South Pole Diaries 1999/2000    


8th January: Hooters, big cars and rock concerts

From Jessica:

Hi y'all!!

We had a *huge* day yesterday. It started off with a lot of running around with sleds, scrounging for bits and pieces required for the AASTO. I think I'm mostly acclimatized. I was out of breath lot yesterday, but that could have been due to the sixty kilos of instruments that I hauled over a km out to the AASTO and then a second trip I did with some boxes and other bits. New motto: "look as pitiful as you can, and some big handsome macho man will come and help you". The feminists are screaming I'm sure, but they weren't at the South Pole trying to haul this stuff. 

I had just collected some empty boxes for the AASTO, and had got a bit carried away ( there were about seven), and no possible arrangement was going to allow me to carry them all. Solution: I threw one on the ground and kicked it in front of me as I walked. It might sound crazy but was actually reasonably efficient and fun - I got the giggles half way when I noticed the box I was kicking, in fact the very words on it that I was kicking said " Delicate instrument - do not drop!"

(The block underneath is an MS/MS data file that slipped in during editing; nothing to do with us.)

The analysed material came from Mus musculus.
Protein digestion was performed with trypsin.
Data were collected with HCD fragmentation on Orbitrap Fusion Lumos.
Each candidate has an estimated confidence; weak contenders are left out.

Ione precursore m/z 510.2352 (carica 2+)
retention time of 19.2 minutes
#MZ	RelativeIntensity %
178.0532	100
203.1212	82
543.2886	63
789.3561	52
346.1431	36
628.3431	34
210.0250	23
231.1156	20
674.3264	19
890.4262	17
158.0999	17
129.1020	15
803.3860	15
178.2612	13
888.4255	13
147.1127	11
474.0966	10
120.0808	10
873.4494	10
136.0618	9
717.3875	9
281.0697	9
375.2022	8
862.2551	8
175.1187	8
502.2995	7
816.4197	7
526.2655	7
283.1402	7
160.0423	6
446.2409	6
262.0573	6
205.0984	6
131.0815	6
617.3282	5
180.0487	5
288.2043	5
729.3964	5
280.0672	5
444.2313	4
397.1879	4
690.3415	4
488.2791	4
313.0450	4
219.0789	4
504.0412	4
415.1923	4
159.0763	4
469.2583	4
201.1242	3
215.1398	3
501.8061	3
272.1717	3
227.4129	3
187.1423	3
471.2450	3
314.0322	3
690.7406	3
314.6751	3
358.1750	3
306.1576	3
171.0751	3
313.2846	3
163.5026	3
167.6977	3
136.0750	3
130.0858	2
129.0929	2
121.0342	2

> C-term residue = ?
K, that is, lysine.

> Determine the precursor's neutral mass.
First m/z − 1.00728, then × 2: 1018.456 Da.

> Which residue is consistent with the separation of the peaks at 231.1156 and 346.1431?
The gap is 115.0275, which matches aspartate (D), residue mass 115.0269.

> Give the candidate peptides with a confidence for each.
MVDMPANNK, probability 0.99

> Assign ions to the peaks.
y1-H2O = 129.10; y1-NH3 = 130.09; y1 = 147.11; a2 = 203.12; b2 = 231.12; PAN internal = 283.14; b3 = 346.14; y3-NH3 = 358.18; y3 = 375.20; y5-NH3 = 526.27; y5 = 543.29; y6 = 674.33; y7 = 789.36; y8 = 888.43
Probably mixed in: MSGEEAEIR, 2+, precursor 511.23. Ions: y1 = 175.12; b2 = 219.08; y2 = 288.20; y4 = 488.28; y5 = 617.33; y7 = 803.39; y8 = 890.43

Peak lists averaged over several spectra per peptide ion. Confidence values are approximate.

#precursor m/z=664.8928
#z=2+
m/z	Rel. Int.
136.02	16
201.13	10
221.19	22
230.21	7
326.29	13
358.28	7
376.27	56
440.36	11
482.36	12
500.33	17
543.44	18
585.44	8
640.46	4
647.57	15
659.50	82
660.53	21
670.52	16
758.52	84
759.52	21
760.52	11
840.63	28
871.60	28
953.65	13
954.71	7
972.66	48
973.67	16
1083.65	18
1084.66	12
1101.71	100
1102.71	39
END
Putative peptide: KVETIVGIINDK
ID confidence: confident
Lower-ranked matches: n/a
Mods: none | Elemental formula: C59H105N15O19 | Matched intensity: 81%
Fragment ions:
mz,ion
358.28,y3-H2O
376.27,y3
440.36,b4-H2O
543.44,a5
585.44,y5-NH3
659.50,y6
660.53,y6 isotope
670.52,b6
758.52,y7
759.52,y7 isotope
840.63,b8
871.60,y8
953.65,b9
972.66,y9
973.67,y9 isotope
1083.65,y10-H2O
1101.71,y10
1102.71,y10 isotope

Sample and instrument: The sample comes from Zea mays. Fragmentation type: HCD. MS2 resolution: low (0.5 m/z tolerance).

I had not gone five metres before this *huge* truck pulls up in front of me. Two guys hop out, said something along the lines of "let me help you with that, little lady", and piled me in the van, along with all my boxes. I was very embarrassed to tell them that they only had to drive me about thirty metres.

Success yesterday. The SODAR is tooting its little hooters off! As Andre and I were jumping about outside, listening to its first hoots in a year, the Russian buggy crew drove past us heading for the Pole. Russian buggy crew? They are this troop of four buggys that the Russians have crammed with paying tourists from all around the world, and have driven them across the continent to the Pole Actually there were originally eight, but alarmingly four broke down half way, and are still sitting ( including passengers) somewhere out on the ice! These buggys are incredible. The are designed to be super lightweight, and have these huge wheels that are just like overgrown inner tubes that you usually float on. When they turn corners the wheels list out almost a forty five degrees as if they're going to fall off! To show how light they are, they had five station people lie down, and the buggy drove over them. The lead Russian guy looks incredible. He has this huge hat made of Siberian dog (poor dog). The things we do.

I was super tired after all the sled hauling, but popped over to the summer camp lounge on invitation to listen to a jen-YU-ine bluegrass band wrangle out a few toons. One banjo, a geetar and a fiddle, and the next thing there was some reall toe-tappin', knee-slappin' fun a happnin' right here at pole! They were very good, and they were more than willing to introduce an ignorant ausee ( I hate the way they say it!) to "god's own music".

Cheers to all. Hope it's sunny, and toasty!


Jess :)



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